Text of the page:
It sounded to me that he was accusing American and Chinese of this targeting, not
Jews. If he had said that those more immune are Chinese and Abyssinians would you have felt he was ‘anti-Abyssinian”? Exactly what DNA details would make some groups more easily targeted than others I don’t know, but I do presume that anyone wanting to target microbes as bio-weapons would be collecting DNA from as wide a selection of groups as possible. I think such targeting is wrong, just as is developing bio-weapons at all. That is what deserves the most ire, it seems to me.
As an aside, I came across an interview of RFK Jr. with Orthodox Rabbi Shmuley
Boteach — author and television host — who says he disagrees with RFK Jr.’s
comments on vaccines. https://www.zenger.news/2023/07/19/rabbi-shmuley-boteach-stands-up-for-robert-f-kennedy-jr-against-accusations/  “But I equally disagree with this disgusting lie that he’s an anti-semite,.. Bobby Kennedy is not in any way an anti-semite… The reason I have stood up for him, and will continue to, is I cannot stand when people are falsely labeled anti-semites because that degrades the whole term.”

On RFK Jr.’s other connections that you mention: anti-depressants and school
shootings, chemicals and gender dysphoria, and AIDs and HIV, you accuse him of
offering no credible evidence. I think you have not looked very far and do him a
disservice. Here are some citations on anti-depressants https://www.cchrint.org/pdfs/violence-report.pdf , also here https://journals.plos.org/plosone/article?id=10.1371/journal.pone.0015337 chemicals and hormones https://popularrationalism.substack.com/p/altered-development-in-humans-and also here https://popularrationalism.substack.com/p/fact-checking-cnn-is-there-really , and HIV/AIDs https://pubmed.ncbi.nlm.nih.gov/2644642/
also here https://www.verywellhealth.com/hiv-does-not-cause-aids-in-the-way-we-thought-48624 . I found them without much trouble. Of course studies which conflict with mainstream media don’t show up on the front pages, but they are available to those who want to look. I can’t vouch for them all, but you should make up your own mind after looking at them.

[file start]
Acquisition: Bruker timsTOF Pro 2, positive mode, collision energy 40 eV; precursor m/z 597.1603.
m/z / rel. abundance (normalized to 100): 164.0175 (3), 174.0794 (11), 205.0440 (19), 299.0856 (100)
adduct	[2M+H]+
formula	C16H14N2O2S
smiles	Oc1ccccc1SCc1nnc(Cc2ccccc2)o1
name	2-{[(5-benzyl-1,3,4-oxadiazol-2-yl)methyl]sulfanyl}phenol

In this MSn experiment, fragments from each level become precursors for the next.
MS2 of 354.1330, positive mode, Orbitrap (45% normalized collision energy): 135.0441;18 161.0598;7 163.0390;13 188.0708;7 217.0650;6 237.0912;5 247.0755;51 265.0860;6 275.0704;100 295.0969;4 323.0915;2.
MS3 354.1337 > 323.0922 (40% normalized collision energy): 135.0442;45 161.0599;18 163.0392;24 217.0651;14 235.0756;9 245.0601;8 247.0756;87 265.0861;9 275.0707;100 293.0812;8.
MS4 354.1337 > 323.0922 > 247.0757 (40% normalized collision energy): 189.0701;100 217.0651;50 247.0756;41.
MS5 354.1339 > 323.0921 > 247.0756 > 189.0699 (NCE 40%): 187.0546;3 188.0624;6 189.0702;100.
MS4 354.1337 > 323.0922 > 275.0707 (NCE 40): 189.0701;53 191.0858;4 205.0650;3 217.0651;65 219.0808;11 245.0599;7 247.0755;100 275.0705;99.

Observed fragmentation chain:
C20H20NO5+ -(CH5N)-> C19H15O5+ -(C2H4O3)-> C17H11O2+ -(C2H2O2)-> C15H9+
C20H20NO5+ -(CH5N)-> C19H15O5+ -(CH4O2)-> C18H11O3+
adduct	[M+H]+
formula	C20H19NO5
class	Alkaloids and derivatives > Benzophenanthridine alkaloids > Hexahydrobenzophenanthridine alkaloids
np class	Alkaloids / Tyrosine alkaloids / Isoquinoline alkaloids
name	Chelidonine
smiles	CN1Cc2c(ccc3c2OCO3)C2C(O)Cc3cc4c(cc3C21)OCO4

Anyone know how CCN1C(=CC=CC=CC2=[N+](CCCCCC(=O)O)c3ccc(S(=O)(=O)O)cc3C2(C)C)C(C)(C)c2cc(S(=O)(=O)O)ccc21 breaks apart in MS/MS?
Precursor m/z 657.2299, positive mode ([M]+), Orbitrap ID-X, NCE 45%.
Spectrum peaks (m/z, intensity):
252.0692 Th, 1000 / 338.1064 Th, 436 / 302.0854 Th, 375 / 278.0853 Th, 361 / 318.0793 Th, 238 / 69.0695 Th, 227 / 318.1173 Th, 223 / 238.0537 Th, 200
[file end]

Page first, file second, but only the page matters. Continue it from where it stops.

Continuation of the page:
We need to think out of the box when facing the number of problems ‘advanced’
countries have. Why am I no longer seeing the kind of country I was born in? The
phenomenal growth of obesity, shootings, autism, divorce, auto-immune disease,
gender dysphoria, cancers, and a dozen other ills may have something to do with our food, water, drugs, cell phones, plastics, and destruction of nature. RFK Jr. is the only one even raising these issues.
So, S, I took longer than I hoped. I’m not sure that amending the Constitution, limiting campaign donations and shortening campaigns are good ideas, but we should talk about such things and see if they can help us do a better job on elections. Thanks for writing and sharing your thoughts – Jack


John Wilson (our Monday working shareholder master carpenter) and I have a chewing gum investigation going on. He wrote up a treatise on it the other day and sent it along. Presently I am chewing the Jawliner brand and am surely getting strong jaws!
From John –
Discussion of chewing gum alternatives
My starting point in this was James Nestor’s Breath, which was published in 2020. In his examination of why most of us do not breathe well, he explores our poor jaw development. Our jaws don’t get enough exercise with our processed food. Most of us have smaller jaws than we would with a pre-industrial diet. One way to rectify this is by vigorous chewing. There are stem cells produced as a result, even in adulthood, and Nestor claims, even by people in their seventies. How much chewing and how much growth are not known, and likely vary due to biochemical individuality. However, in the course of a year, Nestor, presumably in his forties, reports gaining about two pennies worth of bone mass in his face.

He recommends chewing a hard gum, and found the Turkish gum Falim to be a good chew. Falim doesn’t contain any sugar, but does have BHT as a preservative. While BHT is approved by both the FDA and the EU, there is some evidence that it is a carcinogen in high doses. Estimating the risk of developing cancer from chewing Falim gum an hour or two daily is not feasible. Does it dissolve out in a few minutes? How toxic is it? Am I susceptible? Questions we ask about any number of substances that are ‘generally regarded as safe’ by the FDA, but may not be safe to everyone, or may be use dependent. Best to avoid using it, or minimizing its use.
The other concern with gum is the gum base itself. Manufacturers are not required to divulge what substances constitute their gum base, and the FDA allows any mixture of some 46 chemicals to be used. Gum labeling always just lists ‘gum base’. Gum base, up through the 19th century was generally a natural substance, usually sap from a tree.

Many cultures had a chewing gum derived from a plant. Today, all gums use synthesized bases. Butadiene-styrene, vinyl acetate, polyethylene, and paraffin are common. They are all petroleum derived polymers. In rough terms, chewing gum today is chewing plastic.